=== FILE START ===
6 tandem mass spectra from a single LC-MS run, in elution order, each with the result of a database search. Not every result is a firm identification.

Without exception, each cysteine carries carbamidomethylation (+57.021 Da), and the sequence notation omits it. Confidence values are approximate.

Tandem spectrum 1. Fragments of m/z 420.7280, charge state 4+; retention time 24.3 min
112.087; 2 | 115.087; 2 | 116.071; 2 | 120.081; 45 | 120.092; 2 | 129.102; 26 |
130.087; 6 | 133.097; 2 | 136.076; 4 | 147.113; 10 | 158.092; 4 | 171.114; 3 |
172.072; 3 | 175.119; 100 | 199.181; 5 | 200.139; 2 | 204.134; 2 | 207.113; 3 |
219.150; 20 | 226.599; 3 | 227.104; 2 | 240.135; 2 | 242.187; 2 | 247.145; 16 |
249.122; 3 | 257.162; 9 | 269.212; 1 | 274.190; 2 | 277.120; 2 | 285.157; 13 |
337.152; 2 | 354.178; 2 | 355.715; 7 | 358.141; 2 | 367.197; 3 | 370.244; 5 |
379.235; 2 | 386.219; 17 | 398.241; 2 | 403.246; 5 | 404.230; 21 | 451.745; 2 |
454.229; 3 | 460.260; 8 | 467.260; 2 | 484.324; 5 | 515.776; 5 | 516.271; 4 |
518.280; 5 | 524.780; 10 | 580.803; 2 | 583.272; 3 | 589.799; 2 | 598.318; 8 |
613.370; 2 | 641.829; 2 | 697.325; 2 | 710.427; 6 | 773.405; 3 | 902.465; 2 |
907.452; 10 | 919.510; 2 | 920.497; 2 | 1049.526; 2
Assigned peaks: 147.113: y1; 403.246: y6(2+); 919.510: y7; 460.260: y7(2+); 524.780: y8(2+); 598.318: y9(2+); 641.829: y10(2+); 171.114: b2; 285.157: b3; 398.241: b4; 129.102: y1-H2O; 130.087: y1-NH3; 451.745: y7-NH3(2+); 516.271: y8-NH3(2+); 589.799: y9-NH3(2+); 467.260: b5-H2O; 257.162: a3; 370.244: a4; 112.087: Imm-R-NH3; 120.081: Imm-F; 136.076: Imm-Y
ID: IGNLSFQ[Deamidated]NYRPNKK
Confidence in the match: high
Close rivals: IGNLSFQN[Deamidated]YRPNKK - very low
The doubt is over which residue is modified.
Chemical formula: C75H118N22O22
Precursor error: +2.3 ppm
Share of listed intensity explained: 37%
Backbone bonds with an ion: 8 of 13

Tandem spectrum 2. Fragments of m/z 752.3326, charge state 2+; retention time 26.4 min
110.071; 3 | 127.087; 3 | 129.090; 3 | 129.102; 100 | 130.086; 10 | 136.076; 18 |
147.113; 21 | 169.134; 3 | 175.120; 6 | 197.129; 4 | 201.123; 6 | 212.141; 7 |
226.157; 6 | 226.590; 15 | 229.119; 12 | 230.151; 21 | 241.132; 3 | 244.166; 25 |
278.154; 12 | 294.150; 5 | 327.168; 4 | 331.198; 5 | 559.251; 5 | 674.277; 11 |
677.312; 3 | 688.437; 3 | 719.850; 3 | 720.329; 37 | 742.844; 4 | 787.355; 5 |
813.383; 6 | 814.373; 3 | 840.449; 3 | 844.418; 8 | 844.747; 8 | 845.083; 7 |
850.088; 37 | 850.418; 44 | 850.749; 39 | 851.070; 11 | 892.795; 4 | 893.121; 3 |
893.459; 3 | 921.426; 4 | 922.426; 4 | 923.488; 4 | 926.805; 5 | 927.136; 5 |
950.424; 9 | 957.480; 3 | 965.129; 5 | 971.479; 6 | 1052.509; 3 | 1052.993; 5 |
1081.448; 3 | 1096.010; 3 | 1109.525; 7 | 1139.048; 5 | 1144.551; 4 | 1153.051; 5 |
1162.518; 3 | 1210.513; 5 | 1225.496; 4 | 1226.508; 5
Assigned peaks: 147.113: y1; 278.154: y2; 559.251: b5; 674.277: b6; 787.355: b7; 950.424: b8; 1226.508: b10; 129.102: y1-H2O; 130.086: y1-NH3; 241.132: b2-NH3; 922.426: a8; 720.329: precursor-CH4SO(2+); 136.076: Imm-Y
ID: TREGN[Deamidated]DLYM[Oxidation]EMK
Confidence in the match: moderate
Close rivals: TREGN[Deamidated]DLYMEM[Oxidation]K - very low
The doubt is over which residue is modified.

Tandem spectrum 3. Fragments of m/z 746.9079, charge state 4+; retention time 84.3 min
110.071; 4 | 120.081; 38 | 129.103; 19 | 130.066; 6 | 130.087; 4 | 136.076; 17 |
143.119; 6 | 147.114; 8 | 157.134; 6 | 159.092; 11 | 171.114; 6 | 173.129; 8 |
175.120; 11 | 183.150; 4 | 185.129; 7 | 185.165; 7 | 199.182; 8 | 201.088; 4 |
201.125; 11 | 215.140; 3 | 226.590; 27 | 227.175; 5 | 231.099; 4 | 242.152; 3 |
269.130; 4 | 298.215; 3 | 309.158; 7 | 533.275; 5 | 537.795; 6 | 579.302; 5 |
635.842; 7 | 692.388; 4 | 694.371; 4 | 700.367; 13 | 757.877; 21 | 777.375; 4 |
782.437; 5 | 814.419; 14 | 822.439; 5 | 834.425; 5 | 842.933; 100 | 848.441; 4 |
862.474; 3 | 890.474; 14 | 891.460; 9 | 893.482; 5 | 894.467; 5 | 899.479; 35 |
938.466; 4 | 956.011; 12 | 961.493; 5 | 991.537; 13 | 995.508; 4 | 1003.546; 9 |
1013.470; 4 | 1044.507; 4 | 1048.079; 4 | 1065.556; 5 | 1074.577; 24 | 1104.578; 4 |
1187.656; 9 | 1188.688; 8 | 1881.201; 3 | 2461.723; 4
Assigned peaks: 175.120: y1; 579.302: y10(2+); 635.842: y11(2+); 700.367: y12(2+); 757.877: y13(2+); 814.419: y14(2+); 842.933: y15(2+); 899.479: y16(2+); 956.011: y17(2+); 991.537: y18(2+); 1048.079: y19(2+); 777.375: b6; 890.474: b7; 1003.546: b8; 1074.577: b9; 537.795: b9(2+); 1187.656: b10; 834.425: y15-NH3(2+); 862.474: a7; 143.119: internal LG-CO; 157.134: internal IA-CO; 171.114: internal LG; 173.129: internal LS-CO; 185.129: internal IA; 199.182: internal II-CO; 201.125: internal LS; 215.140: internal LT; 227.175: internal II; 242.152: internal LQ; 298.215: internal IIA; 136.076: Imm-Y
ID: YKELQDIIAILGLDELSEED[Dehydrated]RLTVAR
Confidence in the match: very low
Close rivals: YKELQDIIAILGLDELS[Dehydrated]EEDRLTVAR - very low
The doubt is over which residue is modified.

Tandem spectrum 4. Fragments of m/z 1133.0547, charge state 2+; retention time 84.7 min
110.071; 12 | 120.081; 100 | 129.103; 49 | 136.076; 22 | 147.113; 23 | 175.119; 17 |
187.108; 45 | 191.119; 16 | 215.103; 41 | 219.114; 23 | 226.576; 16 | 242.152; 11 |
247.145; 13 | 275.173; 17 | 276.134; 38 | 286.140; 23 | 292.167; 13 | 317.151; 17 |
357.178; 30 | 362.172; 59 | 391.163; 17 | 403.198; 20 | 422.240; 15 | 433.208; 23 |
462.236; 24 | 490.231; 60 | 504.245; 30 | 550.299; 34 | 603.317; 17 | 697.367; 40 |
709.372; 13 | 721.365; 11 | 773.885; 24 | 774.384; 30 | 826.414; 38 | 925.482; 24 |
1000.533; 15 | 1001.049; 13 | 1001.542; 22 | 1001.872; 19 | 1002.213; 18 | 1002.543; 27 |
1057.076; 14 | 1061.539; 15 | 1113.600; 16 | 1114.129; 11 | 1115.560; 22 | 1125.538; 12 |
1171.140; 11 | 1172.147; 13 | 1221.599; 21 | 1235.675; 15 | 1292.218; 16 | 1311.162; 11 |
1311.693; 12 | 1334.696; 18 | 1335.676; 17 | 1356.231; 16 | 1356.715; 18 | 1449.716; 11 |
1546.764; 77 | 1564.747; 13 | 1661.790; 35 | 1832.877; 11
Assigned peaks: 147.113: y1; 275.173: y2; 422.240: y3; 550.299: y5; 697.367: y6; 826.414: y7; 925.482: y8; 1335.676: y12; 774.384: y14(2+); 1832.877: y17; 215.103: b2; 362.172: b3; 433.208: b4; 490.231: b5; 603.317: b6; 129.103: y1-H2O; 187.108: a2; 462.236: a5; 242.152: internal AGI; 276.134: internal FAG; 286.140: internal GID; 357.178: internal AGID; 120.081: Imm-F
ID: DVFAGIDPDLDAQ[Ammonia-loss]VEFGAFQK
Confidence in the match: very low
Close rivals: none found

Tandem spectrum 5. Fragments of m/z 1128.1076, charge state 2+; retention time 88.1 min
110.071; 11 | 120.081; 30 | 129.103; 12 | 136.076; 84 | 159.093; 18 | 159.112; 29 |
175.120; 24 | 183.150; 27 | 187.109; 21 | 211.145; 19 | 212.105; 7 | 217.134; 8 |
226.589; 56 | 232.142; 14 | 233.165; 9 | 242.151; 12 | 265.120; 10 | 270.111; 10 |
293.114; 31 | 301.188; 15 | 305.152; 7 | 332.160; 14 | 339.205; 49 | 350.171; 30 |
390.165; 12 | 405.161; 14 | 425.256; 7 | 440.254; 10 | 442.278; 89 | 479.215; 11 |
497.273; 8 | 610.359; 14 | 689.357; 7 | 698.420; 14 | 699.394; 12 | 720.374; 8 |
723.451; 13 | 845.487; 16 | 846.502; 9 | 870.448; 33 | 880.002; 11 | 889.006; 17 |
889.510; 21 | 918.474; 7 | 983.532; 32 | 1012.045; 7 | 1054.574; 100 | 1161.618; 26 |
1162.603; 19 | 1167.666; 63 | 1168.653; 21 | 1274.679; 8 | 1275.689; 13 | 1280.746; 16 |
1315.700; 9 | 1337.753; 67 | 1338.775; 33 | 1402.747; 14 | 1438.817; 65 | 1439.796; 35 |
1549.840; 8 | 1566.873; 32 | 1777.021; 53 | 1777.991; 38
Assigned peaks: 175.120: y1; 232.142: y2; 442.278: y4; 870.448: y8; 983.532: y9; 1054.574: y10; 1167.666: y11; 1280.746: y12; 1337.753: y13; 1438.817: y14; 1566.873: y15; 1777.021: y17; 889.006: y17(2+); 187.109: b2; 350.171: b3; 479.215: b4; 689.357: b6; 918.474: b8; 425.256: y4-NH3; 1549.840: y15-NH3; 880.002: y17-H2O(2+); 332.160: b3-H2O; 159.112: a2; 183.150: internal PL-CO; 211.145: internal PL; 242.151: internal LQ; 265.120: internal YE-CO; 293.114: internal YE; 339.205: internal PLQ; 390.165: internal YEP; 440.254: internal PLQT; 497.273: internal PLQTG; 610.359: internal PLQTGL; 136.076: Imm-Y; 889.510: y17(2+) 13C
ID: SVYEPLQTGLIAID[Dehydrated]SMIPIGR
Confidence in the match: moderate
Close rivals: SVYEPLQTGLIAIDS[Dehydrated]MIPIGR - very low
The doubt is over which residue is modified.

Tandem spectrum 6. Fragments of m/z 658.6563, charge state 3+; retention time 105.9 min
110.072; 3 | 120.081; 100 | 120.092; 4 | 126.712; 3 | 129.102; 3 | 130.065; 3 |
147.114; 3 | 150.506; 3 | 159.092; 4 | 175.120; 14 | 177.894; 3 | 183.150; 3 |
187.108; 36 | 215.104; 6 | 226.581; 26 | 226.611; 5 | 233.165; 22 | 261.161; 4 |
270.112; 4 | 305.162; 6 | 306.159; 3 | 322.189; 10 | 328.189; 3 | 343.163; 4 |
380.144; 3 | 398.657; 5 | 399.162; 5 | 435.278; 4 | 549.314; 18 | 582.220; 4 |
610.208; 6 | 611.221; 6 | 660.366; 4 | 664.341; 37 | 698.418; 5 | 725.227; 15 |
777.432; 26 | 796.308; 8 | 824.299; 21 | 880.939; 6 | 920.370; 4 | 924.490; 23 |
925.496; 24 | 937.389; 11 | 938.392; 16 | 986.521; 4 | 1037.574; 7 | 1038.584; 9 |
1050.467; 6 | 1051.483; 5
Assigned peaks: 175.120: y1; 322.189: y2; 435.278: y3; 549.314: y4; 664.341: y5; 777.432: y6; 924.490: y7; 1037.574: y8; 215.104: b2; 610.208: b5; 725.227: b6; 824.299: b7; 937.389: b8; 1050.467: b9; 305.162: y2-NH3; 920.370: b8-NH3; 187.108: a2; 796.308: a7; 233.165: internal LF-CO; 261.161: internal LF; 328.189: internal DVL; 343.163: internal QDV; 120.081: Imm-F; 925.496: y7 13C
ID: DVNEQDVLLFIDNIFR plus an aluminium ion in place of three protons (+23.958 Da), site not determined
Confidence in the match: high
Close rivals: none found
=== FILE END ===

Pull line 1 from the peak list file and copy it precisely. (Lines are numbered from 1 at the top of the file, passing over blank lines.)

6 tandem mass spectra from a single LC-MS run, in elution order, each with the result of a database search. Not every result is a firm identification.